Ejodia Kakoensi was office manager and project coordinator of Johanniter International Assistance in Indonesia from 2014 to 2016. She comes from the north of Sulawesi Island, affected by the earthquake, and will travel to the disaster region in the coming days to coordinate Johanniter's relief efforts. In this interview she describes the current situation.
Have you been able to talk to the affected people?
Yes, since yesterday I have received messages from friends and acquaintances in Palu. According to them, food and clean water are particularly scarce. In addition, there is no electricity or fuel, which hinders communication and transport. Most of them reported that their houses collapsed during the earthquake and were then swallowed by the ground, which they said had liquefied.
As things stand at present, what aid is needed to help those affected?
In addition to medical aid, the people need food, drinking water and jerry can for clean storage. Furthermore, due to the lack of electricity and fuel, they need battery-independent flashlights and solar power lamps. Women need feminine napkins and children under the age of five need baby food.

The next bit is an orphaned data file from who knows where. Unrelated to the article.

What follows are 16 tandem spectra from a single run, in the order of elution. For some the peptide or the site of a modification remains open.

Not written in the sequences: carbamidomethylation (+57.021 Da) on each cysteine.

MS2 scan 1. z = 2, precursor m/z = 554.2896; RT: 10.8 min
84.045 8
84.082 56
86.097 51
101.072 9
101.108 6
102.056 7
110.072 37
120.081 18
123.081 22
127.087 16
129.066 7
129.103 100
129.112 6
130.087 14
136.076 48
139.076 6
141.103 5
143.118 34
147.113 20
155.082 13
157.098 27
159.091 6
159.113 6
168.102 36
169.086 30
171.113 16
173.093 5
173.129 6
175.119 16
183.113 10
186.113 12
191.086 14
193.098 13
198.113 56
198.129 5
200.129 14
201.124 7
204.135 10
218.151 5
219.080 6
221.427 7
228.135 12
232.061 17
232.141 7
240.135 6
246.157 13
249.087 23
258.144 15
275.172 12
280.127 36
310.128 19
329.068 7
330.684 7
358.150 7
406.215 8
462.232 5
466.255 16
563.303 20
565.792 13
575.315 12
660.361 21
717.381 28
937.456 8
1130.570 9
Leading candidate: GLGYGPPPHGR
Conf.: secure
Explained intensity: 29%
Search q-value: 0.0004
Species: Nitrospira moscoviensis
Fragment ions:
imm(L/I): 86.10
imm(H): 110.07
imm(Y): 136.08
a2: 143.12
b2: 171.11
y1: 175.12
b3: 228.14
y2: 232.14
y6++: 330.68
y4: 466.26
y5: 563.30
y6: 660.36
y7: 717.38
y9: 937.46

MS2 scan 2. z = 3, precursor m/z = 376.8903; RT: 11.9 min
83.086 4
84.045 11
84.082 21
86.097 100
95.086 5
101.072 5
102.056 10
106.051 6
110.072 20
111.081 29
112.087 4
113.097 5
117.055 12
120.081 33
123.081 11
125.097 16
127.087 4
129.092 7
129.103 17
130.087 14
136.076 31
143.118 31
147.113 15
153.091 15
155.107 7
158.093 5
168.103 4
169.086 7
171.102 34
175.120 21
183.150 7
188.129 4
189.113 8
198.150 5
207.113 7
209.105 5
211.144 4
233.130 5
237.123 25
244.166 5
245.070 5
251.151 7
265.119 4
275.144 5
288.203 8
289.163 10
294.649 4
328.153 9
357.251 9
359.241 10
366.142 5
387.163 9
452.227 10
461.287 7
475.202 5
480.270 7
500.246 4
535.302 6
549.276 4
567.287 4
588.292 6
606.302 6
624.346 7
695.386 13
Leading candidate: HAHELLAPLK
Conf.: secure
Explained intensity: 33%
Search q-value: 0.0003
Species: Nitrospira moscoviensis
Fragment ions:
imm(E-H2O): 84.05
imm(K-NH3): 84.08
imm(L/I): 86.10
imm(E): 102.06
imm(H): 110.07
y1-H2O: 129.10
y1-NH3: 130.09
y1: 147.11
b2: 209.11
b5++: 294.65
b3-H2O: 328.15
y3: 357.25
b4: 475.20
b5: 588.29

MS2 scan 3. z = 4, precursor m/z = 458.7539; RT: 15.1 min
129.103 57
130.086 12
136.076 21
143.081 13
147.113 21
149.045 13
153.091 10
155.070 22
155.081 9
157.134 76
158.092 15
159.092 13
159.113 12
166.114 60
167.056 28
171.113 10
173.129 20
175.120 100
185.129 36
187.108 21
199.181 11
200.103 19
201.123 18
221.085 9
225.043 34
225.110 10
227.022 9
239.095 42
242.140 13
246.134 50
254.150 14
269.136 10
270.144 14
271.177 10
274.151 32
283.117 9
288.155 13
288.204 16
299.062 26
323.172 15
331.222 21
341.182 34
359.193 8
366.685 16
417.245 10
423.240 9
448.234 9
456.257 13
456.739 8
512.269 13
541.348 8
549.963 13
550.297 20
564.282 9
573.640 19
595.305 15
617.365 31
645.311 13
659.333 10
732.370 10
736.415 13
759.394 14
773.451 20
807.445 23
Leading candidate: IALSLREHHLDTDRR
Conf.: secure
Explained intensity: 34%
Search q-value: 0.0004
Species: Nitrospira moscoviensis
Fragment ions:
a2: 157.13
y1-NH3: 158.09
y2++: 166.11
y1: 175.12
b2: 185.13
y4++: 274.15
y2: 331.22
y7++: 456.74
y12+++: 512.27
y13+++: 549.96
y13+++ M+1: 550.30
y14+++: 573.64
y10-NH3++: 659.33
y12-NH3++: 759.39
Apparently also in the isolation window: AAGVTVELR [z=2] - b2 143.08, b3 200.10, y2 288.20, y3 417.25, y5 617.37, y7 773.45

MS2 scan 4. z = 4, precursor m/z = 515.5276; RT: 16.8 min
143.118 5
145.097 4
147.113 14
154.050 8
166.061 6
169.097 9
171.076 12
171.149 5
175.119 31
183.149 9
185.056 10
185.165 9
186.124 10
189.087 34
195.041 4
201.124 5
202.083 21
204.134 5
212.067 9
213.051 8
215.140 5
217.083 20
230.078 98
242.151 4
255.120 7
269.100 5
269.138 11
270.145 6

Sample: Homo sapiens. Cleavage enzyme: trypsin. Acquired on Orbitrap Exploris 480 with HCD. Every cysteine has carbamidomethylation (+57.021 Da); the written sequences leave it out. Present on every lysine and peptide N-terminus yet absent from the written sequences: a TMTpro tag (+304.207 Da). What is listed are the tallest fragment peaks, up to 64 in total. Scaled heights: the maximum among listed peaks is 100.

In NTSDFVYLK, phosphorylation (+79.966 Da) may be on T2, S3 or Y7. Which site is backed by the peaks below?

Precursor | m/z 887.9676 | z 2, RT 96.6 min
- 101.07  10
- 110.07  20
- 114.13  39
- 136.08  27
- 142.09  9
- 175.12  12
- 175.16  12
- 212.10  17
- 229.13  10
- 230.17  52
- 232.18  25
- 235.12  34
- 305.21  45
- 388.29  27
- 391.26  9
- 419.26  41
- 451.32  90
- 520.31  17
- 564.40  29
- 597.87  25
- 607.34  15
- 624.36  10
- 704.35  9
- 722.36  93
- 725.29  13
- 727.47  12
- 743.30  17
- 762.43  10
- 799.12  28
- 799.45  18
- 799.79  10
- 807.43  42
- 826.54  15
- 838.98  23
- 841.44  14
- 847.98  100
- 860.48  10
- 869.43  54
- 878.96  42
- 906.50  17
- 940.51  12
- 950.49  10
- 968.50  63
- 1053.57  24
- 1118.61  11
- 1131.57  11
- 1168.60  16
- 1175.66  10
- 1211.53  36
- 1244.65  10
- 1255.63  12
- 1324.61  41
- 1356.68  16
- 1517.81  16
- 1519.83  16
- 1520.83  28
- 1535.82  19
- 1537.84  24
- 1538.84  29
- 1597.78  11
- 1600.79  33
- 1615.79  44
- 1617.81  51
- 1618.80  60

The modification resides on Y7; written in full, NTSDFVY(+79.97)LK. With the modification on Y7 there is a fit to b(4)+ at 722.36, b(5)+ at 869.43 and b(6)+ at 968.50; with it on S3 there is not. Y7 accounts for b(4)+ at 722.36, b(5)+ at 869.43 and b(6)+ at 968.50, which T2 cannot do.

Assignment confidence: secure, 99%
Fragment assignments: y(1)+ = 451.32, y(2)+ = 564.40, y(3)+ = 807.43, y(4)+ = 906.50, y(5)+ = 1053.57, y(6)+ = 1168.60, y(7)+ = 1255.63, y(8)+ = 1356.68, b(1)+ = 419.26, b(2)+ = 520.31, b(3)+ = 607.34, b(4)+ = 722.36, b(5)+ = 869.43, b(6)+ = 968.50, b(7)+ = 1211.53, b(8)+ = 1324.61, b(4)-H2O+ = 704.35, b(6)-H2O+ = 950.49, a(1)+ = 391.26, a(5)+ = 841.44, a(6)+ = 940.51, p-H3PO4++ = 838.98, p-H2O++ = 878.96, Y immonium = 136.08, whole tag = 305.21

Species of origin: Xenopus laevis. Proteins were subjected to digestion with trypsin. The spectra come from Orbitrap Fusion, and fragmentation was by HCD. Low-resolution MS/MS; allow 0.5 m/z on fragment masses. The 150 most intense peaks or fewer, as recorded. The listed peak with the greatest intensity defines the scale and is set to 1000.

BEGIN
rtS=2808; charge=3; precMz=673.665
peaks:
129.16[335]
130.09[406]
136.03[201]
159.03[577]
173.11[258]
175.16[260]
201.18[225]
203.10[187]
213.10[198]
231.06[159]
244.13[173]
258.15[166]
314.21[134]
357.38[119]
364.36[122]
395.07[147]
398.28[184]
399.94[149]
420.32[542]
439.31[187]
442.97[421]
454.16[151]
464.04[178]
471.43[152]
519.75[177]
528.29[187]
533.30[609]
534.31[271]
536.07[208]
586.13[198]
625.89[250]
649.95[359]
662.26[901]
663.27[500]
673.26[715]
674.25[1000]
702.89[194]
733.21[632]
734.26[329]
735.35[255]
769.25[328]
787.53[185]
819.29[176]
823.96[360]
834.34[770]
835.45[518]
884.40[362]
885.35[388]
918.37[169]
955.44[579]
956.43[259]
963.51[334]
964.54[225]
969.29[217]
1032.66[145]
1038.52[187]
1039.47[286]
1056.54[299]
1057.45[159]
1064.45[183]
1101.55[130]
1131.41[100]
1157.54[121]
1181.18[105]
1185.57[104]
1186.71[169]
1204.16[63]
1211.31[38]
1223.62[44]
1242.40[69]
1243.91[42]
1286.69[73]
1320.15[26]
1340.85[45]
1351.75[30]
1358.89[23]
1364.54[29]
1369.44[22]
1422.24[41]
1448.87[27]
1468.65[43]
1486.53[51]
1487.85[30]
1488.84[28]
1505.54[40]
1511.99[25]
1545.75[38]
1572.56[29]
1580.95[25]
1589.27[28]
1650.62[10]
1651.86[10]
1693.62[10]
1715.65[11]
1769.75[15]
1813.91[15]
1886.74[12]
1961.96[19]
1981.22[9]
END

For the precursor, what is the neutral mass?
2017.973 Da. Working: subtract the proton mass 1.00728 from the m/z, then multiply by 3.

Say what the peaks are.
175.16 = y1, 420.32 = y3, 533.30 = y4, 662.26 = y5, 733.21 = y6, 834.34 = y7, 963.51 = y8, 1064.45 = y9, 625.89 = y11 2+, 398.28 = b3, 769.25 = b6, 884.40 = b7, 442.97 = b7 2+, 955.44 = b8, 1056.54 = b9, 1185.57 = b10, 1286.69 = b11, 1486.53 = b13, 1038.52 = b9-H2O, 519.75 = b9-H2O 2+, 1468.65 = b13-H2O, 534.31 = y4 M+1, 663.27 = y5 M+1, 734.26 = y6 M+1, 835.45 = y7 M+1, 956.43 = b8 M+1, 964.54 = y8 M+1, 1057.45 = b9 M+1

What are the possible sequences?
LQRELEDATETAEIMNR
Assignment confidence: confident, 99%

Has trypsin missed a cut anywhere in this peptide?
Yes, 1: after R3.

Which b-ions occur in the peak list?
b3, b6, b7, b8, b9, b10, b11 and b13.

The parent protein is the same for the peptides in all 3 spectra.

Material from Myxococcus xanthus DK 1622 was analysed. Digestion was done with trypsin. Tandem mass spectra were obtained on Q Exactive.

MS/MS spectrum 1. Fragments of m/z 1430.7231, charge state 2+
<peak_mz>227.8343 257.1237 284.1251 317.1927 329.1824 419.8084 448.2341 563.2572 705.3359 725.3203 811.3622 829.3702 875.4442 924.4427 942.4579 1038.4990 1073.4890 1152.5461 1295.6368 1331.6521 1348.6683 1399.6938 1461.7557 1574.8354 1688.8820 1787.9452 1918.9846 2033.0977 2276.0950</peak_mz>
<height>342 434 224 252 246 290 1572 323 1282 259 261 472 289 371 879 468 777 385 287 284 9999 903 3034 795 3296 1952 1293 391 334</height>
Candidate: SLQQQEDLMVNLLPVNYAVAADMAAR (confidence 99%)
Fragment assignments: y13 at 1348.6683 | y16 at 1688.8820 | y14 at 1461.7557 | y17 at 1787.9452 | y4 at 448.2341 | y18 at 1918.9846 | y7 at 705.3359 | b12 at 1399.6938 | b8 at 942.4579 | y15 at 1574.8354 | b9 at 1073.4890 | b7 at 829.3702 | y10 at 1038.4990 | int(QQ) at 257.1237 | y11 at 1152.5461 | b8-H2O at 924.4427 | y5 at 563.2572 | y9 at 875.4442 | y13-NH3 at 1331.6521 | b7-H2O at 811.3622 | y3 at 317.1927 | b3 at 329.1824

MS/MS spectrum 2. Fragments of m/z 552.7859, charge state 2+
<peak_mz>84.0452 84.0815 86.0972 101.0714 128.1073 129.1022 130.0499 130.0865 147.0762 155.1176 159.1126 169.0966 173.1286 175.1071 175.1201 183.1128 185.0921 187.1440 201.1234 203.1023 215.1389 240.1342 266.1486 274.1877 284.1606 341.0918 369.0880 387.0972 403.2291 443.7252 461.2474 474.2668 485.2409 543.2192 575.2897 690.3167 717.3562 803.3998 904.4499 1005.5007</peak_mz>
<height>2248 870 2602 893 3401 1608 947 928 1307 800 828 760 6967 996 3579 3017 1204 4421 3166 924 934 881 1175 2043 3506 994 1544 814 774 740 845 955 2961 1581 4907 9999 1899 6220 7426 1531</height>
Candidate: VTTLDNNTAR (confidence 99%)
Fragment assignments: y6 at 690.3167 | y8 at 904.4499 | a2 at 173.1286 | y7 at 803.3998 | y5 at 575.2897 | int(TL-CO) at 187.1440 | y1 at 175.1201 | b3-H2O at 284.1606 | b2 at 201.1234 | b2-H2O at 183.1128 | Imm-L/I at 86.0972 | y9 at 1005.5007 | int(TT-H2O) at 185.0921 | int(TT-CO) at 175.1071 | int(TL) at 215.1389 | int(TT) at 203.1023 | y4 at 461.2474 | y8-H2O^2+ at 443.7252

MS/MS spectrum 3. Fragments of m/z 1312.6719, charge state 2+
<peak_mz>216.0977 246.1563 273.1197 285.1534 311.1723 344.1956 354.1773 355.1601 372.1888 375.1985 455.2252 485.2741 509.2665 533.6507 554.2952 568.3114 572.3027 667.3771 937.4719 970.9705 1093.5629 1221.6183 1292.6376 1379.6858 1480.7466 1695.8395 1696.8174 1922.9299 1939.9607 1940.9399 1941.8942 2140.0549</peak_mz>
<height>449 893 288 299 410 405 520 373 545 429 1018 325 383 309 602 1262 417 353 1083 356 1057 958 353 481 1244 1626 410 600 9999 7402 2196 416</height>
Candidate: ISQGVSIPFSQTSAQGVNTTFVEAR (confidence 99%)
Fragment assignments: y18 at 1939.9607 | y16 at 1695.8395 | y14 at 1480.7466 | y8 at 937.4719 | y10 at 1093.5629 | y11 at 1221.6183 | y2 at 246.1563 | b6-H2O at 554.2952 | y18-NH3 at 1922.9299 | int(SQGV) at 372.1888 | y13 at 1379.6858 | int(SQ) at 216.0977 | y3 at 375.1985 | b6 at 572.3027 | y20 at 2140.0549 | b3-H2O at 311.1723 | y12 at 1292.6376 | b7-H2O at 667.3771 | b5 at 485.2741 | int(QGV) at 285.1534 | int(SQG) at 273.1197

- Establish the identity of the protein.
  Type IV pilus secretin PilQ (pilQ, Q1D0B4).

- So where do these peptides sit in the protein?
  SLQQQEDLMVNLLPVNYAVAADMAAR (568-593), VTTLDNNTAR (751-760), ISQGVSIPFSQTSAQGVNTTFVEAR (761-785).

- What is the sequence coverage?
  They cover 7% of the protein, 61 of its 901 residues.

How are safe and rescue operations progressing four days after the earthquake?
According to the National Disaster Management Agency (BNPB) the response is taking place even to the areas that previously difficult to reach such as Sigi regency. The progress in in most affected areas such as Palu and Donggala is underway. Supplies of 6 basic needs such as food, water, medical kits, fuel, proper clothes, body bags are being sent though cannot cover all areas. Dead toll increased to 1,234. Communication as well as transportation are getting better. For international aid, government has stated that Balikpapan airport, the closest neighbor in Borneo island will be the entry point.
How does the national emergency system work? Is international assistance urgently needed?
The BNPB, as the leading agency, coordinates closely with the relevant ministries and the Indonesian Red Cross. In addition, it cooperates with other national and international organisations that are now active in Indonesia. The Indonesian President welcomed the international assistance to reach the remote areas quickly, as the scale of the disaster is considered massive.
Johanniter was active in Indonesia in the field of disaster prevention. Have this kind of activities had a positive impact on the current situation and prevented worse things?
Central Sulawesi as many other places in Indonesia is prone to disaster. However, the major issue from the area has been religious and communal conflict. The mitigation and natural disaster preparedness was not the main concern. This is why, from what I personally learned, the lack of disaster awareness has contributed to the situation.